With computer game technology constantly evolving, an increasing amount of teens can't take their hands off of the controller. Aaron Doyle speaks to counsellors and delves into the world of gaming addiction.
Year on year, improvements in computer games has led to a significant increase in young people becoming addicted to gaming.
 
While there are a lack of studies into the area in Ireland, there are plenty of studies done elsewhere - particularly in America.
 
One study by US market researchers, NPD shows that four percent of the 3,000 children and teenagers surveyed have admitted to playing over 50 hours a week. 
 
These stats mirror the cases dealt with on a regular basis at Dublin’s Willow Tree Therapy.
 
“It depends on the time available to the person. Students and young people tend to have more time on their hands, while people in relationships and those who have kids of their own tend to have less time. The worst case scenario I have heard are people who play for ten hours a day,” according to clinical director, Sarah McAuley.
 
While this might suggest that this is a problem solely for children, adults are also becoming more affected by their addiction to gaming as an increasing amount of games are aimed towards people in their late-teens and early-20s. 
 
Another study from the Centres for Disease Control and Prevention at Andrews University in the US show that the average age of an addict is 35 years old.
 
“We occasionally get people looking to deal with gaming addiction, usually younger men. We usually get around four or five people a year solely looking to tackle gaming addiction,” explains Ms McAuley.
 
Ger Cooney is a senior addiction counsellor of the Rutland Centre in Templeogue and has noticed the change here.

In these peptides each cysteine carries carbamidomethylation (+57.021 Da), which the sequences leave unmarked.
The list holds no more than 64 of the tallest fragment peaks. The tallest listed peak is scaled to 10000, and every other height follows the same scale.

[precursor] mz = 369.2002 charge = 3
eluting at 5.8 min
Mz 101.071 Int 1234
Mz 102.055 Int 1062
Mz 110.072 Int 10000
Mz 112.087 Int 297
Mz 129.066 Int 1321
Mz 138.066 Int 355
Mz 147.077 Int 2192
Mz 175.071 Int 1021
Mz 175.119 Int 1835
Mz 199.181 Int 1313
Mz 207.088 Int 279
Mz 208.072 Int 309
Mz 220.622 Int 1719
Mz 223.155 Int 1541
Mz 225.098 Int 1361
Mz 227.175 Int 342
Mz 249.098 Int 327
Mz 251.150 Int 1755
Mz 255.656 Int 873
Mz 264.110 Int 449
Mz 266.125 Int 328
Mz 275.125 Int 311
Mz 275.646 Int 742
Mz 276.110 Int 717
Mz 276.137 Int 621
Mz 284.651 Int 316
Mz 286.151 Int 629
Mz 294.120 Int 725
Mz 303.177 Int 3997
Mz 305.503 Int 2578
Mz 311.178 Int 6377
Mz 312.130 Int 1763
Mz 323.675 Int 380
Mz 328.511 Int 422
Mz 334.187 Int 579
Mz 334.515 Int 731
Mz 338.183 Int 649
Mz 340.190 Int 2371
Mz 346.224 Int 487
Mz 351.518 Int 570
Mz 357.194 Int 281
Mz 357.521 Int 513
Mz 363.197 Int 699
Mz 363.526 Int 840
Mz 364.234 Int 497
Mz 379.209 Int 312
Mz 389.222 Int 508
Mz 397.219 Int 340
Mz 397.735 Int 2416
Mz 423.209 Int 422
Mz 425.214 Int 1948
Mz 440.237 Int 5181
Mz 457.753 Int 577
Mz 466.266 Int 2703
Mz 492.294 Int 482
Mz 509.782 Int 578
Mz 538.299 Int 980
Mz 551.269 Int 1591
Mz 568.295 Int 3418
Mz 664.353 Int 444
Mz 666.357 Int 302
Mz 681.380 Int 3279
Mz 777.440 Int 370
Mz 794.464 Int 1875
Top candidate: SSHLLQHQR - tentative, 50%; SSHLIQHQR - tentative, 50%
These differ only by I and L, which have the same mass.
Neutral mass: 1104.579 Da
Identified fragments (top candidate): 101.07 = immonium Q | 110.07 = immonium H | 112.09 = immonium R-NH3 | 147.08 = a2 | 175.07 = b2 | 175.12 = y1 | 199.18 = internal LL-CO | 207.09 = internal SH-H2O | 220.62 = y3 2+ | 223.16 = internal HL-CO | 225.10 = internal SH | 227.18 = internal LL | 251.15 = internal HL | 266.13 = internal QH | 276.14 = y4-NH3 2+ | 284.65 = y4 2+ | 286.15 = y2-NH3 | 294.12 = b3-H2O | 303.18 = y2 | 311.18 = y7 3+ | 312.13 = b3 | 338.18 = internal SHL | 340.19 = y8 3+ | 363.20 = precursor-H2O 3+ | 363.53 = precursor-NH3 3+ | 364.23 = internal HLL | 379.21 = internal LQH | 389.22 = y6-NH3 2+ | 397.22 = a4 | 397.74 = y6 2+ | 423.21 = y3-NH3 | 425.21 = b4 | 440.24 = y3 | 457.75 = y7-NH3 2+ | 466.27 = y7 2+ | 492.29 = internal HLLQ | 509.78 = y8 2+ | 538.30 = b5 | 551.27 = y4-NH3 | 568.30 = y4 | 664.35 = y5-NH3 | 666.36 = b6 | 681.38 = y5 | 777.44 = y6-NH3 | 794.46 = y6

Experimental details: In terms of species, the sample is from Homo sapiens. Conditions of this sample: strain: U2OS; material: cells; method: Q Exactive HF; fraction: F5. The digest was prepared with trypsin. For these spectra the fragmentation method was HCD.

“Studies suggest that it is on the rise and our findings suggest that there are more young people being affected and involved in gambling and gaming. 
 
“The availability of new technology such as smartphones make it more secretive and easier to do, so we see more young people getting involved,” says Mr Cooney.
 
There are usually background reasons that lead to people developing these addictions as a means of a release from their issues. 
 
“People who tend to come to centres like ours tend to be struggling with other issues that lead to their addictions. Feelings such as abandonment and neglect tend to rank highly and a lot of people, not just the person addicted, have been hurt by the addictions,” explains Mr Cooney.
 
This is reiterated by Ms McAuley, who thinks it “usually comes from some form of depression”.
 
What can be done to eradicate this issue or at least reduce the effects on young people? The experts tend to have a different view as to what can be done to stop it. 
 
“I think less ads will go a long way to sorting out the issue. I also think that there is not enough awareness about this serious issue. It affects people of all ages and it is a serious problem,” says Mr Cooney.
 
However, it’s not so simple to prevent, according to Ms McAuley, who thinks gamers are going to be addicted no matter what.
 
“Much like the alcohol industry, the gaming industry is out to make money. They can put out warnings like ‘put down the games after a certain amount of time’, but it really is up to the individual. Outright banning the games is not a good idea either. As we know from other substances," she explains.
 
"When something becomes illegal, there’s immediately more desire for it - there is no cure," concluds Ms McAuley.